And while I’m at it, I want to focus more on my own challenges: the right-in-front-of-me conversation, the local issues, the everyday battles–rather than injecting myself into the global so urgently and ignorantly. Sure, I want to care for the world. It’s important to know what’s going on. But it shouldn’t take precedence over being present in my own life, and being attentive to the needs of my own community. I’d rather be out of the loop than disengaged from the world right in front of me; though I suspect (and hope) there’s a way we can balance both: being plugged in to there and present here, and thoughtful in each sphere.

 

 

About Scot McKnight

Scot McKnight is a recognized authority on the New Testament, early Christianity, and the historical Jesus. McKnight, author of more than forty books, is the Professor of New Testament at Northern Seminary in Lombard, IL.

  • http://logicandimagination.wordpress.com Melody H Hanson (@melodyhhanson)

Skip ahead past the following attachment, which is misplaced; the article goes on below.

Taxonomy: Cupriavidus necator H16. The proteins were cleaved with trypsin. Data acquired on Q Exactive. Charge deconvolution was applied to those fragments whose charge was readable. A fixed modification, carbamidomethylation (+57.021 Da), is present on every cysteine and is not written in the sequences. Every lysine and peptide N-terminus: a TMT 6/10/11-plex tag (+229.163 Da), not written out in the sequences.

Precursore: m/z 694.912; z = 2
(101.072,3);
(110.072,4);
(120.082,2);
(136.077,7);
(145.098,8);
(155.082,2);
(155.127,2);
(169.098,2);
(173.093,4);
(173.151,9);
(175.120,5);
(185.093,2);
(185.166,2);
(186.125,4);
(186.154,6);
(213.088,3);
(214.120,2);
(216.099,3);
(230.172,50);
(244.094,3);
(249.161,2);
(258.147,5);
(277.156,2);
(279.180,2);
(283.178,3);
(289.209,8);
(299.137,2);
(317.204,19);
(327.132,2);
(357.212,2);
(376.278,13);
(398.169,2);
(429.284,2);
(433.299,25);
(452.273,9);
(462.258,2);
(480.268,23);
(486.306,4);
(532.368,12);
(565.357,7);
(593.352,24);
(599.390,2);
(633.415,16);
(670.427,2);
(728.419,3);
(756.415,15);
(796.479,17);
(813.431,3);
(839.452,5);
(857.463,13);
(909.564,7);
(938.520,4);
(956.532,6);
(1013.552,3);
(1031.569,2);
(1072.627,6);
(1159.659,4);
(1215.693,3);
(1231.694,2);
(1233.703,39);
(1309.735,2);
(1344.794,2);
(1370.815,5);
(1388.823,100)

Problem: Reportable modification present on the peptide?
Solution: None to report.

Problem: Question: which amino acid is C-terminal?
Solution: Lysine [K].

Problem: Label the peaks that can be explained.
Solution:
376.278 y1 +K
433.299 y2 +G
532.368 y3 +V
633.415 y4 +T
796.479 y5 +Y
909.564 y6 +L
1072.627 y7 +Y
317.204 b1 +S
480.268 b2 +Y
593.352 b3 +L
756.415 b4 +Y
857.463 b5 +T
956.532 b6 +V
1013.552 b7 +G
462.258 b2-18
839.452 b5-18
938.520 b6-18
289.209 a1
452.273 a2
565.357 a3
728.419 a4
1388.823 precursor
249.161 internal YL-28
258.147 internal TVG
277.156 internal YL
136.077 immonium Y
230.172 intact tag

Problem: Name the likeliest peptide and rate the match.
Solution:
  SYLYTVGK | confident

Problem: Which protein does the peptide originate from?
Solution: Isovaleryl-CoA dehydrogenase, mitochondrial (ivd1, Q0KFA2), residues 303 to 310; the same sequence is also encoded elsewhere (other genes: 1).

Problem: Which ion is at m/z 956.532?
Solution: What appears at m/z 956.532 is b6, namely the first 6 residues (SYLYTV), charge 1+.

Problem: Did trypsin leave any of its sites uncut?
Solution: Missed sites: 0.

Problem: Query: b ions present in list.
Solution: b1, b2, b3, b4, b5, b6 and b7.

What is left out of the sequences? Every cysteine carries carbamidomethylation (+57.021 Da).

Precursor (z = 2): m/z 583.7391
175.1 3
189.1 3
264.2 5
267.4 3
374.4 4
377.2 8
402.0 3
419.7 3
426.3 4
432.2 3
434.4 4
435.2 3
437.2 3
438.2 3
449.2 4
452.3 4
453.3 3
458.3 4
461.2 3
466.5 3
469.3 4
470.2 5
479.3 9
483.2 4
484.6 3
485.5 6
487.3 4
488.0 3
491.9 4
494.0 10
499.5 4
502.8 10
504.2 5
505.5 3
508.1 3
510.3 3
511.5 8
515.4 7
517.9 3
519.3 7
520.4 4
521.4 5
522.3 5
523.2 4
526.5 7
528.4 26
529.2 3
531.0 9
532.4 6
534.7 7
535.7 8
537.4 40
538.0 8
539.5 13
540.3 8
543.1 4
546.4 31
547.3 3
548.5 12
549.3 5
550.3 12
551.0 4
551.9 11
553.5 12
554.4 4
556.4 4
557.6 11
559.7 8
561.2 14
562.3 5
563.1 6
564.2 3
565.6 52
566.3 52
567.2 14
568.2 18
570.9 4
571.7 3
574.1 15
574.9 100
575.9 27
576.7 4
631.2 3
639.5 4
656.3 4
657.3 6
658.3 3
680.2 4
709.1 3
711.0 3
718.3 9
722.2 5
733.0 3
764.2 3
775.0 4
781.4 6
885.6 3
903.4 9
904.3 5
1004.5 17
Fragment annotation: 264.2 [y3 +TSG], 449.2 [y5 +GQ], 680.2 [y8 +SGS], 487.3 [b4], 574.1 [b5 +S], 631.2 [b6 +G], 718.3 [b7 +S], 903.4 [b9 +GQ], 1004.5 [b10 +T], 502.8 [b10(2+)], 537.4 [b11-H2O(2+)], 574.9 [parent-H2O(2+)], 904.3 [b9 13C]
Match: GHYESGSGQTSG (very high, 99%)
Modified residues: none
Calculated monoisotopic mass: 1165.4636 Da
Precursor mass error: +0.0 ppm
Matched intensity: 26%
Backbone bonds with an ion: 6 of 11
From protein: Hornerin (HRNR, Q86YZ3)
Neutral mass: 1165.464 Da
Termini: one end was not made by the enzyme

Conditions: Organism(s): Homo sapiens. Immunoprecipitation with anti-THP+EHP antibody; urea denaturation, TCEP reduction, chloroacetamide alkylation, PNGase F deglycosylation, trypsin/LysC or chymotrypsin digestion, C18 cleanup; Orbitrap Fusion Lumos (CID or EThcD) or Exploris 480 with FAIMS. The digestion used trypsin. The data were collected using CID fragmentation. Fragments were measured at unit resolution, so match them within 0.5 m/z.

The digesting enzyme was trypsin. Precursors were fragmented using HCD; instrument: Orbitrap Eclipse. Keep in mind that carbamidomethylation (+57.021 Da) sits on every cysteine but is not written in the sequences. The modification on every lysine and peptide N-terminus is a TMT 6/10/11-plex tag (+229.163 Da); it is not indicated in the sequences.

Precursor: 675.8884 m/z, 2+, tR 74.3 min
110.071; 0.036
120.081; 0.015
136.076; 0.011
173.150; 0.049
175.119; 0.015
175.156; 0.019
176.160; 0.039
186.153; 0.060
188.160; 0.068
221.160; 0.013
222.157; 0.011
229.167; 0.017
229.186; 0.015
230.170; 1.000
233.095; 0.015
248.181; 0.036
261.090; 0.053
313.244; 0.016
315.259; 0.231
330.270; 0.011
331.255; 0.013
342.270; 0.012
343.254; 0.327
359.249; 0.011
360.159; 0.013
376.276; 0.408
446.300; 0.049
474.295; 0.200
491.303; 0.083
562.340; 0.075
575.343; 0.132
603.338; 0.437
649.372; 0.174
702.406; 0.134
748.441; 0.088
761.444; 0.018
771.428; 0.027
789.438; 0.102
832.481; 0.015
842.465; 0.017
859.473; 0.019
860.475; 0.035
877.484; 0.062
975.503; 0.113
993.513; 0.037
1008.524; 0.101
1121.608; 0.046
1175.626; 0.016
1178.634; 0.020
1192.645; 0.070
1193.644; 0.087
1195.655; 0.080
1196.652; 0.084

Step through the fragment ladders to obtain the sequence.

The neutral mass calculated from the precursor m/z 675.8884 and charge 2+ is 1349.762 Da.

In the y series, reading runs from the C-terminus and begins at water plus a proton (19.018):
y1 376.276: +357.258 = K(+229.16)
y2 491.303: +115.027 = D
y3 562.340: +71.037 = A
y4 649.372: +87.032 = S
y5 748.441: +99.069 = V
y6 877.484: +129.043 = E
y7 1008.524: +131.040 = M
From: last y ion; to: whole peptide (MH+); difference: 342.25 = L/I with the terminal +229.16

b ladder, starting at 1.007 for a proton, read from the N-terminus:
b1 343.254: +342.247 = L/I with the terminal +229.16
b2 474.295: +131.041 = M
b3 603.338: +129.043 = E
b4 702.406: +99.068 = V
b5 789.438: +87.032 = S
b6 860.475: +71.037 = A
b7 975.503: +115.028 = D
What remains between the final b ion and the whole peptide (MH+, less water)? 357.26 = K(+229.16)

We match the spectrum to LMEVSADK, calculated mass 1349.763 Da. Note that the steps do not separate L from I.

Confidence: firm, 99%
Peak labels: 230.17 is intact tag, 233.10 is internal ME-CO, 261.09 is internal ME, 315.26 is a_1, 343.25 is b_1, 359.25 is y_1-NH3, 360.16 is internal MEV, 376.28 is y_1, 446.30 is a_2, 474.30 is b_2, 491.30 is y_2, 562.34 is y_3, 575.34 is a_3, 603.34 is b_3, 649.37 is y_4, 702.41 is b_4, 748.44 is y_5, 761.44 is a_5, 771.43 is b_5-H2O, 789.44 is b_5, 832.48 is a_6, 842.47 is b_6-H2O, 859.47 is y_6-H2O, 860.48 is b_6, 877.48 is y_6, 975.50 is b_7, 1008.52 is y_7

Amen! Sometimes just looking at my laptop or cellphone makes me anxious thinking about what I’m possibly missing and really not wanting to care. It’s a messed up reality when it feels healthy to simply breathe deep, slow down, read an actual book with actual pages to turn, … think … Sounds really good to me.

  • Aaron J. Kunce

    Was pondering whether I should “like” this or tweet it.

    But seriously, you piece is one of the reasons I write poetry. Poetry will always have an unstable relationship and be indifferent to trends and the twitterverse.

    This is also a reason I value my time spent with senior citizens.

    And part of the reason I am secretly glad our senior pastor is not part of the “loop” you describe.

  • Kel

    If an individual desires to stay out of the loop, fine. But as someone who is building a career brand and in charge of marketing for a public university, full engagement with social media isn’t an option; it’s a necessity. So I read something like this and think, “Okay, as long as you don’t have to.”